Jonathan Fryer

Writer, Lecturer, Broadcaster and Liberal Democrat Politician

Posts Tagged ‘King’s College London’

Youth and the European Elections

Posted by jonathanfryer on Thursday, 30th January, 2014

Yvote 2014Last evening I took part in a panel debate at King’s College London on what political parties are offering young people in May’s European elections. The event was part of KCL’s Europe Society’s European week, and attracted more than 50 students of diverse nationalities. UKIP had failed to nominate a spokesman, but the EPP (from which David Cameron withdrew the British Conservatives) was represented by the Finnish Chair of its youth wing. Labour and the Greens both sent Euro-candidates, but the Conservatives were represented by someone from the Beau Group. My message that the Liberal Democrats are the only party of IN regarding the UK and the EU went down well — and was unchallenged, even by Labour, who frankly don’t seem to have made their minds up about how they will play the European elections. I concentrated on the three key themes of the Liberal Democrat campaign — jobs, the environment and combating crime, but also highlighted the paradox that whereas young voters in Britain are the most supportive of the European project (and Britain’s rightful place in it), their voting participation is lower than older age groups. It is therefore crucial for a successful LibDem Euro-campaign that we motivate young people, first to register to vote and most importantly to go and vote, or agree to have a postal vote. As well over half of the audience were citizens of other EU member states I emphasized the fact that they can vote in the UK if they get on the register and sign a form saying they will not vote in their country of origin as well. I got the impression I was speaking to the converted as far as Britain and the EU was concerned, which is as it should be. But the message needs to be got out that this year’s Euro-elections are going to be rather like a mini-IN/OUT Referendum and the forces of youth, as well as of common sense, need to be mobilised to make their voices heard.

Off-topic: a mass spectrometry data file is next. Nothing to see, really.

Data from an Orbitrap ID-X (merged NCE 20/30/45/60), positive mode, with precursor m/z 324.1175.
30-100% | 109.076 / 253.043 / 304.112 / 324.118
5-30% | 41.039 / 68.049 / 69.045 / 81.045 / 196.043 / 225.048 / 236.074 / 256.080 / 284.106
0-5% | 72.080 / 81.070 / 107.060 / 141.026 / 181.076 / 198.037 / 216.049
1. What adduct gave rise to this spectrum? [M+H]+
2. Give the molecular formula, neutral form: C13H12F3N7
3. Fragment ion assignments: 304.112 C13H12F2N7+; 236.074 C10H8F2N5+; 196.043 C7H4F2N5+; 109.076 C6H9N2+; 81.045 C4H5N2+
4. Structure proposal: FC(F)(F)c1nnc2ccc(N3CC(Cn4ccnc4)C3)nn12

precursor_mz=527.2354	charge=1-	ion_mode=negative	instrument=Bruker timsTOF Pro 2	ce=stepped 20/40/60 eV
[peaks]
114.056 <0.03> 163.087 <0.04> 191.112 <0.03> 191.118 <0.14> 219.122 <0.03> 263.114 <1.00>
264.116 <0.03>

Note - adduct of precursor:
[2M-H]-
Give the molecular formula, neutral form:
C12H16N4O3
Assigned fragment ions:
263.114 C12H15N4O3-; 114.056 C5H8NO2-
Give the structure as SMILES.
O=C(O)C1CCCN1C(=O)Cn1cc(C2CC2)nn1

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Lobbying the EU

Posted by jonathanfryer on Thursday, 5th February, 2009

This evening I was one of two speakers at the European Society at King’s College, London, on the theme of lobbying the European Union. My co-panelist, David Coen, of University College London (UCL), presented an excellent academic framework to and analysis of the current state of the lobbying operation in Brussels, notably by the commercial sector, whereas I concentrated more on the political principles involved and the work of NGOs. About 2,600 organisations and groups of various kinds have a permanent base in Brussels, from which they can establish a close working relationship with officials in the European Commission and — increasingly — members of the European Parliament, as the latter institution increases its powers.